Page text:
VATICAN CITY (AP) — Ailing Pope Francis, who is making limited public appearances due to persistent pain, drew attention to the plight of homeless people in winter, including a Nigerian man who froze to death not far from the Vatican. Francis on Sunday asked for prayers for the man named Edwin, who he said was 46, and who was “ignored by all, abandoned, even by us.” A day after the Vatican said that Francis, 84, was suffering again from sciatica, a nerve inflammation that can affect the lower back and legs, the pope skipped celebrating Mass in St. Peter’s Basilica. But he appeared in the Apostolic Palace library to give his blessing.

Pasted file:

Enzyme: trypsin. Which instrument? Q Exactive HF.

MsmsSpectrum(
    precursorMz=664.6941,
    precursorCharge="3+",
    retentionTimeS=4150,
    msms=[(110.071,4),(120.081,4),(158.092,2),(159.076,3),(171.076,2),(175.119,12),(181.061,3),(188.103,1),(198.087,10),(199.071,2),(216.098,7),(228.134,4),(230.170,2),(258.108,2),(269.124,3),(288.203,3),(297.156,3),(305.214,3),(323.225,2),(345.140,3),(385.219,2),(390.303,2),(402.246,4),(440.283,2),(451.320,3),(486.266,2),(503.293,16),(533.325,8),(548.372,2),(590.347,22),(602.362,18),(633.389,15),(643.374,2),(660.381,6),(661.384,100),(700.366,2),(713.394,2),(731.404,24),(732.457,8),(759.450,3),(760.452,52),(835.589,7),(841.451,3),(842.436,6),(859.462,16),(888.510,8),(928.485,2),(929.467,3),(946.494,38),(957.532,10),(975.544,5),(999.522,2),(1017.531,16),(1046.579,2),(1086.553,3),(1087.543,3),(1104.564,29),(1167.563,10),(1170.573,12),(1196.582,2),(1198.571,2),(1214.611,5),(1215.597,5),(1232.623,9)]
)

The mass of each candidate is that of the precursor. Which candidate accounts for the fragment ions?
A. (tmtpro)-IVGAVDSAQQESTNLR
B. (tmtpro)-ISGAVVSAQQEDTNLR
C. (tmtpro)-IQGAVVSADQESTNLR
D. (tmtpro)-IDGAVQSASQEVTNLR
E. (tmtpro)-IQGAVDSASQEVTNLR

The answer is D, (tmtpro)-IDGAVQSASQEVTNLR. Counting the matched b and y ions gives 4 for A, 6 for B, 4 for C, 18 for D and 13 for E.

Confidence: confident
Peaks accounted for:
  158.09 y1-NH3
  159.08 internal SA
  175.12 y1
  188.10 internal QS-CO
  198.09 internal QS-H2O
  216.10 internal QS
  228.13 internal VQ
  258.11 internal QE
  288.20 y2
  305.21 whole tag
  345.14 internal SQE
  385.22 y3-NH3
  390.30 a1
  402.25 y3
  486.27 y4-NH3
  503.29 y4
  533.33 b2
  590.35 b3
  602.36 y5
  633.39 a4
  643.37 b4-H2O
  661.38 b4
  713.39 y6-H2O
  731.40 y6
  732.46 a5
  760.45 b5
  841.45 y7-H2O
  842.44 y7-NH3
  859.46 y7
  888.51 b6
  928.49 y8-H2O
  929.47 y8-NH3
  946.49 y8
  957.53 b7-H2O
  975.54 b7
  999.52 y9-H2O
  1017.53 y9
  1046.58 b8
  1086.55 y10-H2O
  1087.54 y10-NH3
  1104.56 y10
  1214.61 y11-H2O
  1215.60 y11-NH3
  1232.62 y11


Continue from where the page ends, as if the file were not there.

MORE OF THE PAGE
Syracuse (4-3, 2-1 Atlantic Coast) pulled off one of its biggest upsets in program history over the weekend when it beat then-No. 2 Clemson (6-1, 4-1 ACC), 27-24. The Orange scored on its first drive of the game and never trailed, smothering Clemson’s offense for just 113 yards on the ground, less than half of the Tiger’s previous average of 237.3 yards per game.Here’s a look at some of the notable performances from Friday night.Stock upThe trenchesYes, Clemson’s monstrous front four led the way in a six-sack performance for the Tigers. Forget that number, though, because Syracuse’s offensive line showed up on Friday. It got enough movement in the run game to allow senior running back Dontae Strickland to rush for more than four yards per carry for the first time this season. That forced Clemson to respect Syracuse’s ability on the ground and opened the airways for junior quarterback Eric Dungey to pick apart man-to-man coverage.Defensively, SU’s bigs performed just as well, recording four sacks that pushed Clemson back a total of 30 yards. Just before halftime, redshirt junior tackle Chris Slayton threw Clemson quarterback Kelly Bryant to the turf so hard that it knocked Bryant out of the game with what Tigers head coach Dabo Swinney called a concussion. In the run game, SU held Clemson to 113 yards — just 24 of those came outside of the long touchdown runs — making it difficult for the Tigers to establish any sort of offensive rhythm. That started up front.AdvertisementThis is placeholder textAndy Mendes | Digital Design EditorEric DungeyDungey drove SU’s offense with both his arm and his legs. On the game’s opening drive, he ran for two first downs and capped the 10-play set with a perfectly executed screen to Dontae Strickland for a touchdown. In the third quarter, he took off for a 45-yard run that showed he’s simply faster than most defenders. Then, he dropped a dime over the defense and into the arms of Steve Ishmael for another go-ahead score. His passing precision and speed made him the best player on the field.Dungey finished with 61 yards on the ground and 278 through the air. He threw three touchdowns. A lot went right for SU to beat the defending national champions, and Dungey was in charge of it all.Dino BabersBabers made a lot of predictions ever since being hired late in 2015, the most famous being his team would finally get a grasp of what he was trying to do by the sixth game of his second season. With a one-game grace period, SU football achieved its greatest achievement since long before Babers arrived by upsetting Clemson. He deserves credit for orchestrating it all.For Syracuse’s head coach, the victory has to do more than just add one more to SU’s win-column. It will help in recruiting and negates any struggles that existed early in his tenure. Babers and his program will likely feel the effects longer than this season.Stock downMoe NealThe sophomore running back started strong, getting the first carries for SU to open the game. He went 11 yards on his first touch and eight on his next. But then he got one more touch after that and didn’t see the ball once in the second half.Neal is fast. That speed can be dangerous, as exhibited by some of his big plays early on this season. But he has not been a part of the offense for a few weeks now, and if Strickland continues to run like he did against Clemson, it doesn’t seem like Babers will go out of his way to get Neal meaningful action.Secondary depthThe secondary’s play is not what’s being as labeled as stock down; Clemson did not even throw for a touchdown. The secondary’s health, however, is something to keep an eye on. Graduate transfer safety Jordan Martin left the game in the first half and did not return to play defense; he joined the kickoff unit with a cast on his left arm and hand. Sophomore corner Scoop Bradshaw also left early and returned to the sideline with his right arm in a sling.Syracuse survived a second half without the two of them in secondary, so it’s not as if the defense is doomed if neither can play against Miami this weekend. But depth helps, especially when SU’s offense can move quickly to leave little time between defensive possessions.Sterling HofrichterThe redshirt sophomore played himself into Ray Guy Award territory early on in the season as one of the nation’s best punters. But Friday’s game against Clemson marked the second straight week in which Hofrichter did not perform to his usual standards. In five punts, he averaged just 36.8 yards. However, he did not allow a single one to get returned, with four being fair caught and one being downed by SU’s coverage team. Comments Published on October 15, 2017 at 9:21 pm Contact: email@example.com | @jtbloss Facebook Twitter Google+